Just a week after Gov. David Y. Ige, together with the Hawaii DOH and the Hawai‘i Department of Agriculture (HDOA) announced the state’s plans to place a stronger emphasis on the prevention of rat lungworm disease, a sixteenth case has been reported–this one the first from Oahu.
The adult Oahu resident is currently hospitalized.
The Oahu resident began experiencing symptoms consistent with rat lungworm disease in July. DOH staff from the Vector Control Program and Disease Investigation Branch started conducting onsite property assessments this morning in East Oahu. Vector Control staff surveyed for slug, snail and rat activity. Current findings do not show evidence of slugs or semislugs nearby. The source of the individual’s infection is still unknown at this time, but DOH will continue investigations based on addition information gathered.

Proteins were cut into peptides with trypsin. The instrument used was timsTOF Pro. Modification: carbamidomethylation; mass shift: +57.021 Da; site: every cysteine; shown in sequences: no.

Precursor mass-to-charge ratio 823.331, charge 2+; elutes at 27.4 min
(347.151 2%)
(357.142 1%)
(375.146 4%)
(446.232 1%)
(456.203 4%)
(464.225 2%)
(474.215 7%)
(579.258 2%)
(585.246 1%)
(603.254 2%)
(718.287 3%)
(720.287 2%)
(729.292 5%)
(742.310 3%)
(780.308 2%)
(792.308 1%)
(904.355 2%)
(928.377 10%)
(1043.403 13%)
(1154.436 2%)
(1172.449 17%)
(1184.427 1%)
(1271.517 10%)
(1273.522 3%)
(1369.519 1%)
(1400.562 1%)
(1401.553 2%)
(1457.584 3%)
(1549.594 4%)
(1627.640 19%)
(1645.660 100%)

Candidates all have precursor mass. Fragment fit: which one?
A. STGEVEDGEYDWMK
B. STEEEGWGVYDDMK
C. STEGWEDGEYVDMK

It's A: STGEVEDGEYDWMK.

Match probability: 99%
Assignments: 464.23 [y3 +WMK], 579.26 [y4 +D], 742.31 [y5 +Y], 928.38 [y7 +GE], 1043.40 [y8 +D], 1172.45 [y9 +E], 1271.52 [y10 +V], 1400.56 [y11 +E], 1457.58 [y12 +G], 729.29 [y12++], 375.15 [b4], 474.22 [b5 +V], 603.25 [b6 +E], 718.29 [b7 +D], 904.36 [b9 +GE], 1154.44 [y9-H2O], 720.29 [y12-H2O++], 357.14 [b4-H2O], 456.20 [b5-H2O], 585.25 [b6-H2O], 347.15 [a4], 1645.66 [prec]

The last reported case of rat lungworm disease on Oahu was in 2010.
“This is a serious disease that can be acquired on any of our islands because slugs and snails throughout the state carry the parasite responsible for the illness,” said Keith Kawaoka, deputy director of Environmental Health. “This is a grim reminder that we all need to take precautions when working in our gardens and on farms, and eliminate slugs, snails and rats from our communities to reduce the risks posed by this parasitic disease.
The other rat lungworm cases reported this year were from Hawaii Island (9), Maui residents (4)and two (2) Maui visitors.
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